• Speaking of insurance policies, check on the status of your property and flood insurance. (Sometimes homeowner’s property insurance will not protect you for damage caused by floods. But you can get flood insurance even if you don’t live in a designated flood zone.)

2.) Make a list of medications—and don’t leave home without them

Make a list of key medications and dietary supplements that you need to manage chronic medical conditions—such as high blood pressure or Type II diabetes.

Then, make sure you don’t leave home without them, in case you’re forced to evacuate!

(Remember those credit card commercials featuring one famous celebrity or another with the catch-line, “Don’t leave home without it”? I recently had a waitress in stitches when it came time to pay the dinner bill, channeling the Karl Malden version.)

3.) Consider purchasing a back-up generator for power outages

If you live in “Hurricane Alley,” you may want to consider investing now in a generator to use if/when you lose power.

In Florida, advocacy groups are also pushing to make it mandatory for assisted living facilities and nursing homes to comply with state laws requiring back-up energy sources in the event of power loss. The mandate followed Hurricane Irma in 2017 when 14 people died in a nursing home that lost power in Hollywood Hills, Florida.

4.) Stockpile emergency supplies

Begin to buy and store critical supplies, while they’re still in stock. Prepare for an emergency, when there is NOT an emergency.

Also, make sure to keep critical supplies on hand in case you lose electricity. Florida state officials recommend putting together emergency stores that can last you three to seven days without electricity.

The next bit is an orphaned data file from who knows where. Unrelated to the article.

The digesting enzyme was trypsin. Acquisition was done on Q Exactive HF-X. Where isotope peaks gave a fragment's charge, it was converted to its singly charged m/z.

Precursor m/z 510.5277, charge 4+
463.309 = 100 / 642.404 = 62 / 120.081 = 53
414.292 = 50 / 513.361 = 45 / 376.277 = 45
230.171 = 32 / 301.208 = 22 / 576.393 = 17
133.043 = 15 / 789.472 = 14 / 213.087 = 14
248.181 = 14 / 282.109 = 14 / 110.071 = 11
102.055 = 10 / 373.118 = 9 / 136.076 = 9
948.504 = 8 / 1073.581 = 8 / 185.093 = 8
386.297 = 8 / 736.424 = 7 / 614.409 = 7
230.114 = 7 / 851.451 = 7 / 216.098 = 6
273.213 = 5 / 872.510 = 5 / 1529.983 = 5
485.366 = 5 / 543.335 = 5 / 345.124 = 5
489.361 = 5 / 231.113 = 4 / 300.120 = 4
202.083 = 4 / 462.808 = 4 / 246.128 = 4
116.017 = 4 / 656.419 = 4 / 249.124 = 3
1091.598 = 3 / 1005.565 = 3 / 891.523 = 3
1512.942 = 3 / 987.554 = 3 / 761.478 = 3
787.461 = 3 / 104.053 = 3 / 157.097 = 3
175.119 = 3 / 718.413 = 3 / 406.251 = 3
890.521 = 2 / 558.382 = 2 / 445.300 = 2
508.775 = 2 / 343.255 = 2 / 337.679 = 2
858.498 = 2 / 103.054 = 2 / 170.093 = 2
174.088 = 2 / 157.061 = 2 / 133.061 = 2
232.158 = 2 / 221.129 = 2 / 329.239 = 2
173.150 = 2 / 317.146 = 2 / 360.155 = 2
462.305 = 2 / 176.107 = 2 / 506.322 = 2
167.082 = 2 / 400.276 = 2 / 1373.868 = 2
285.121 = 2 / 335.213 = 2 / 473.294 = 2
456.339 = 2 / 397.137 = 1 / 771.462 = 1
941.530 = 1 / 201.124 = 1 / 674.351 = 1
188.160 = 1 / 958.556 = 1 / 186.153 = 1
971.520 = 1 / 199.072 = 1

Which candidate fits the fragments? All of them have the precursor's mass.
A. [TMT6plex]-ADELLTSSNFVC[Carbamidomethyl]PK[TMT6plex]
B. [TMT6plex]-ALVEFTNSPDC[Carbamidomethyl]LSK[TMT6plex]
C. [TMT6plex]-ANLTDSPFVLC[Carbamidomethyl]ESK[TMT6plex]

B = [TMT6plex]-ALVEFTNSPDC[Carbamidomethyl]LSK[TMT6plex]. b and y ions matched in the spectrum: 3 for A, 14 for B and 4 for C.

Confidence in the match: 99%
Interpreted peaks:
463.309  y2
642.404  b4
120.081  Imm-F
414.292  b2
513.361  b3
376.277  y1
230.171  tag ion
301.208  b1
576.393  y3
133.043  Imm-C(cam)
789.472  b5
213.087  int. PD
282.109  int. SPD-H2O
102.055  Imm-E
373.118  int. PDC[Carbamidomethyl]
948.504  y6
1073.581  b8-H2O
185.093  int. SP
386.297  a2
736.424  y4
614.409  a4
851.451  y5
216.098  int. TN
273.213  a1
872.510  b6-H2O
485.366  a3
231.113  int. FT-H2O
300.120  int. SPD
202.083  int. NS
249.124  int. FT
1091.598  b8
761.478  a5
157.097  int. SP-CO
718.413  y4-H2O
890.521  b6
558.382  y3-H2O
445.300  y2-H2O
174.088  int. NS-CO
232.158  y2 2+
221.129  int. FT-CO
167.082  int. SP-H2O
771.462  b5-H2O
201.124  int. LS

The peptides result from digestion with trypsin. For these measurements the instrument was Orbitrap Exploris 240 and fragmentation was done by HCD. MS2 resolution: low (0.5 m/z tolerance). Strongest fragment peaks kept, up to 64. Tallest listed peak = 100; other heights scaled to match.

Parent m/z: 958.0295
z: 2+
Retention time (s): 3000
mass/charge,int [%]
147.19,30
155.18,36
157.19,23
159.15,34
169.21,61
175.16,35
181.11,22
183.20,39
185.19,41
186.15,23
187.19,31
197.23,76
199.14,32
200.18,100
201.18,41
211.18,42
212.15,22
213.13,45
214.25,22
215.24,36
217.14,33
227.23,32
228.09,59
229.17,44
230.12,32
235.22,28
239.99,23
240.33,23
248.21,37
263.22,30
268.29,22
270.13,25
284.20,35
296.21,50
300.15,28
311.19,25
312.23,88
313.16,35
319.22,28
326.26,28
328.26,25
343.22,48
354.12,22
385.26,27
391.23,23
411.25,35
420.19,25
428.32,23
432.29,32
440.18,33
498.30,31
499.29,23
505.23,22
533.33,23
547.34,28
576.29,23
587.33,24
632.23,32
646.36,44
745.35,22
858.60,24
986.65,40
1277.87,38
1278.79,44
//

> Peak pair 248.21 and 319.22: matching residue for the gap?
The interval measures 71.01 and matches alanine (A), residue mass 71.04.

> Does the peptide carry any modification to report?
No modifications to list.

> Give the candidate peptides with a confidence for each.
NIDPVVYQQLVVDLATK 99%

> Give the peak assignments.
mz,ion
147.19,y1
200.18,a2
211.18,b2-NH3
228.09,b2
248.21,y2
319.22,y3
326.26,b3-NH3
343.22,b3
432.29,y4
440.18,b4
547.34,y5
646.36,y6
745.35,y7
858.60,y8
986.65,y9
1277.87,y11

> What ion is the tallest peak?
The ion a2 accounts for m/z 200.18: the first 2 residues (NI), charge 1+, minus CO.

First, think about water. You can fill a bath tub for all non-drinking water needs. You’ll also need your own supply of drinking water so you don’t end up like Samuel Taylor Coleridge’s Ancient Mariner, “Water, water everywhere, but not a drop to drink.”

Specifically, you’ll need one gallon of drinking water per person, per day.

You’ll also want to stockpile:

  • Plenty of non-perishable food items
  • A manual can opener
  • At least one heavy-study flashlight per person (with additional emergency lighting for each room and stairs)
  • Extra batteries
  • A large first aid kit

5.) Don’t forget about your pets

Animal shelters are often inundated with animals during hurricanes, as many evacuation shelters don’t allow cats and dogs. And sadly, pets often just get lost in the confusion.

So, make a plan now for your pets. (And if you follow step one, you’ll know ahead of time if your local evacuation shelter allows them or not.)

After Hurricane Florence, which hit the Carolinas last fall, our daughter worked to identify lost or abandoned pets who were being transported by the SPCA and other rescue organizations out of danger. Some were taken south to Florida and others went north to New England. We ended up adopting a beautiful harlequin half-Great Dane that was abandoned during the storm. We named her “Loblolly,” a distinctly nautical name.

Ultimately, there’s no time like the present to prepare. This weekend sounds like a good time to get ready, just in case.

P.S. It’s important to take care of yourself year-round, whether or not you’re preparing for hurricane season.